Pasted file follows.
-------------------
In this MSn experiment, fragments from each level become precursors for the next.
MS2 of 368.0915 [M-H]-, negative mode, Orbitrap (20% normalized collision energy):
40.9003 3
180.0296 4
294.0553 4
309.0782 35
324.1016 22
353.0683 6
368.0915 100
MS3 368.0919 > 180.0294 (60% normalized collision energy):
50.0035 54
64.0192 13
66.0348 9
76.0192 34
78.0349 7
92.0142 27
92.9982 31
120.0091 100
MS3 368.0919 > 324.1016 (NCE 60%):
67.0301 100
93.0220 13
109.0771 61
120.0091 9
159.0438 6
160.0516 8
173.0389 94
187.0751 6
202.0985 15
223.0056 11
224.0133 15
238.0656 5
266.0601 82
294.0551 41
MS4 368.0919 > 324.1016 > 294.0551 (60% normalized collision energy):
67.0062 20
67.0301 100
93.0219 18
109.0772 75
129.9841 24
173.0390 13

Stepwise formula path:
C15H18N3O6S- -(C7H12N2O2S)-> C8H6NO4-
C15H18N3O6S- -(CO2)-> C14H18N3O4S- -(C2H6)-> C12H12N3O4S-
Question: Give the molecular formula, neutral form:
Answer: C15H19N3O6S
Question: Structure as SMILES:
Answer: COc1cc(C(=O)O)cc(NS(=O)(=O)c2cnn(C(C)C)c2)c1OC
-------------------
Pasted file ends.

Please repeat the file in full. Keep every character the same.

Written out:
In this MSn experiment, fragments from each level become precursors for the next.
MS2 of 368.0915 [M-H]-, negative mode, Orbitrap (20% normalized collision energy):
40.9003 3
180.0296 4
294.0553 4
309.0782 35
324.1016 22
353.0683 6
368.0915 100
MS3 368.0919 > 180.0294 (60% normalized collision energy):
50.0035 54
64.0192 13
66.0348 9
76.0192 34
78.0349 7
92.0142 27
92.9982 31
120.0091 100
MS3 368.0919 > 324.1016 (NCE 60%):
67.0301 100
93.0220 13
109.0771 61
120.0091 9
159.0438 6
160.0516 8
173.0389 94
187.0751 6
202.0985 15
223.0056 11
224.0133 15
238.0656 5
266.0601 82
294.0551 41
MS4 368.0919 > 324.1016 > 294.0551 (60% normalized collision energy):
67.0062 20
67.0301 100
93.0219 18
109.0772 75
129.9841 24
173.0390 13

Stepwise formula path:
C15H18N3O6S- -(C7H12N2O2S)-> C8H6NO4-
C15H18N3O6S- -(CO2)-> C14H18N3O4S- -(C2H6)-> C12H12N3O4S-
Question: Give the molecular formula, neutral form:
Answer: C15H19N3O6S
Question: Structure as SMILES:
Answer: COc1cc(C(=O)O)cc(NS(=O)(=O)c2cnn(C(C)C)c2)c1OC